Stop giving away your work to people who don't care about it. Host it yourself. Distribute it via methods you control. Build your audience deliberately and on your own terms.

Be in charge of the relationship with your audience.

Deliver value and then ask for money. Avoid unnecessary middlemen.

Always. Own. Your platform.

Do you see someone in the wild, not owning their platform? Let them know:
rss  techculture  list  service  socialmedia 
12 weeks ago by dirtystylus
Matt Klein on Twitter: "Last week I sat for an internal interview about my career progression to high level IC engineer, with a focus on how I've never felt I needed to become a manager to gain influence. I thought I would share some of my career advice f
Last week I sat for an internal interview about my career progression to high level IC engineer, with a focus on how I've never felt I needed to become a manager to gain influence. I thought I would share some of my career advice for aspiring IC "lifers." Thread!

When asked for IC career advice the first thing I always say is: YOU grow your career and influence. Not management, not the company, YOU. This means constantly advocating for ways to grow: subjects to learn, projects with increased scope, and sometimes new teams or companies.

This also means "managing up" is critical. Don't assume your manager is acting in your best interest. Hopefully they are (when your interests *and theirs* align), but sometimes they aren't, and it's important to recognize that early and correct it, or eject if it's not fixable.

The job market for engineers has never been better. DO stay in a job if you are growing, learning, increasing your scope, and generally happy.

Do NOT stay in a job solely to get a promotion or more money, or if you are hungry for more growth, but finding it difficult to carve out opportunities. In these cases, consider switching jobs as a way to fast track your growth with less politics.

Speaking of promotions, the last time I got one was back in my early 20s. I have never seen a promotion process that is not subjective, political, and biased (I say this as a privileged white male, I shudder to think how others fare).

If you are growing in your abilities and generally happy at a job, and a promotion is a side effect, that's great. If your growth is stalled, consider switching jobs, and you will very likely get a promotion and more money, with less political heartache.

I recognize that not everyone can easily move jobs whether due to finances, visas, health, family, etc. and that it's a privilege to be able to do so. If you do have the ability, it provides a significant amount of flexibility and leverage to keep your career growing.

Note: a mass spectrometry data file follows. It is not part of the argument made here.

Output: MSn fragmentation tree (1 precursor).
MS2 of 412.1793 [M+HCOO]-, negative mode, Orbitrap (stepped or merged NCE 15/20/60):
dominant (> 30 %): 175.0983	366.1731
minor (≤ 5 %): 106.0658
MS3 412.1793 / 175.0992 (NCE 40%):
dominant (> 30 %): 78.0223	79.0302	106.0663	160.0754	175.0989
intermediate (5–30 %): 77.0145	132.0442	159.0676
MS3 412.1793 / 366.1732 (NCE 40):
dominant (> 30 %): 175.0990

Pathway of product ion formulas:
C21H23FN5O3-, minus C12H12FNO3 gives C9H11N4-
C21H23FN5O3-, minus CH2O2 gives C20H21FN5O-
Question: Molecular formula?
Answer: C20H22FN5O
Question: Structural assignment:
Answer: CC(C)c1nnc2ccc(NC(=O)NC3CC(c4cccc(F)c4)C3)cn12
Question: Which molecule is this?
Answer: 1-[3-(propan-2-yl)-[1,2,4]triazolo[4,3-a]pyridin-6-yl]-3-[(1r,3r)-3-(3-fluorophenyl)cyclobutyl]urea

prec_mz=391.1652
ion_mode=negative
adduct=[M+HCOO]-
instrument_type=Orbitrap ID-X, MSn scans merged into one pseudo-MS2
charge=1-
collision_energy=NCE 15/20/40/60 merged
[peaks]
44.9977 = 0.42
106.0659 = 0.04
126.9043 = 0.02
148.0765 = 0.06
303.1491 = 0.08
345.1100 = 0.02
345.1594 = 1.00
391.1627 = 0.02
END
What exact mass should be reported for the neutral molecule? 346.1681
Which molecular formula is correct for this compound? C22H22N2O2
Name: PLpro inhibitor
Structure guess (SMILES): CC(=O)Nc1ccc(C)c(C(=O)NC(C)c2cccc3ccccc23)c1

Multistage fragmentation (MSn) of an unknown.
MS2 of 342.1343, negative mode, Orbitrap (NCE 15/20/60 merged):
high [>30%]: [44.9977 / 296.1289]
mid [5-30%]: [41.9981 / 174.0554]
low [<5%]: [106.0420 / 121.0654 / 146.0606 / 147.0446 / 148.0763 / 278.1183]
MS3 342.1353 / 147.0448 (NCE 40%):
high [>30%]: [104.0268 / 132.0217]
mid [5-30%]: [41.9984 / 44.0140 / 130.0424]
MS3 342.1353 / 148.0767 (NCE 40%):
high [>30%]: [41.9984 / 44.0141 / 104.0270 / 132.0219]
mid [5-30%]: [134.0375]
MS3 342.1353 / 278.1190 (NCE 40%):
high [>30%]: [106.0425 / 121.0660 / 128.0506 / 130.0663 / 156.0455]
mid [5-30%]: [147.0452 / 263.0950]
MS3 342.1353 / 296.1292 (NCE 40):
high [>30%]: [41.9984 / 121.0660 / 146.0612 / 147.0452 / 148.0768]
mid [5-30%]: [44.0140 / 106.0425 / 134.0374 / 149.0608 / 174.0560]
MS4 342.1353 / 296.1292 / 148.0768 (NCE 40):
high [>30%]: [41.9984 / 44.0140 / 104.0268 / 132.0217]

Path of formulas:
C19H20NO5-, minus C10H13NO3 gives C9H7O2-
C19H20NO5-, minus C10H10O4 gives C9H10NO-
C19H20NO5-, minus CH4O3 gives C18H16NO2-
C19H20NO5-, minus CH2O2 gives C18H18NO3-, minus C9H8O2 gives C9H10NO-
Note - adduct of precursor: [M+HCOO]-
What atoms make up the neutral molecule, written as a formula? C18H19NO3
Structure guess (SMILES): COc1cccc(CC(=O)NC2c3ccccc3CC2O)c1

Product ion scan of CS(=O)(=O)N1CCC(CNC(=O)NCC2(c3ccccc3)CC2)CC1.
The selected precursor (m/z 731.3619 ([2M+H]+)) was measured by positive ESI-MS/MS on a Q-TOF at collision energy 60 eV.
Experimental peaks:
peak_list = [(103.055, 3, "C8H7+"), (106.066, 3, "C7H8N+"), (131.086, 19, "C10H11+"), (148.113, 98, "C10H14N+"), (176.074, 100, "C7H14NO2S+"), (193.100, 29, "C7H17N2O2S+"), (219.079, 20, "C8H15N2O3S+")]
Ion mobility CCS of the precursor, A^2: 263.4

At higher IC levels, you will generally need to choose between focusing on "breadth" versus "depth." Breadth means having wide influence over the technical direction of a business. This typically requires staying at a company for a long time to build context/relationships.

Depth means working towards becoming an industry expert in a specialized field. I have chosen to become a depth IC. It's what I enjoy and I also think it allows for more job flexibility and leverage per above.

Finally, I will reiterate how critical networking and building relationships on the job is. Every job I have moved to (save 1) has been via previous colleagues. Finding people you like working with and for, and moving through the industry with them can be a great growth tactic.

Let's come back to the original subject of the interview which was influence as an IC vs manager. Influence is poorly defined, and situationally dependent, but to me it boils down to scope of impact.

At the highest levels, having large impact as an IC universally requires excellent technical and communication skills. Breadth ICs achieve large impact via cross org relationship building and technical leadership based on intimate knowledge of a business.

Depth ICs achieve large impact via company or industry leadership in a specialized field, therein advancing the state of the art, and having wide impact via novel technological outcomes.

^ requires finding the right opportunity that lets you visibly demonstrate your technical prowess to a wide audience. Determination and job switching if necessary helps, but luck is also a factor (i.e. I was in the right place at the right time with Envoy and executed well).

One last thing: don't let anyone tell you that the tech/engineering is the easy part. It's not. It's hard. Soft skills are also hard. It's ALL hard, and both are required to succeed.

In summary: focus on personal growth, learning, and relationships. Advocate for yourself relentlessly. Think about impact via breadth versus depth. Stay an IC If you like it. If switching teams or jobs helps realize your goals, and you have the ability to do so, make the leap.

P.S. It seems that "IC" is not a common term everywhere. It means individual contributor. Someone who has no direct reports and is not a people manager.
career  techculture  management  leadership  interview  via:polotek  by:mattklein  twitterthread 
may 2019 by dirtystylus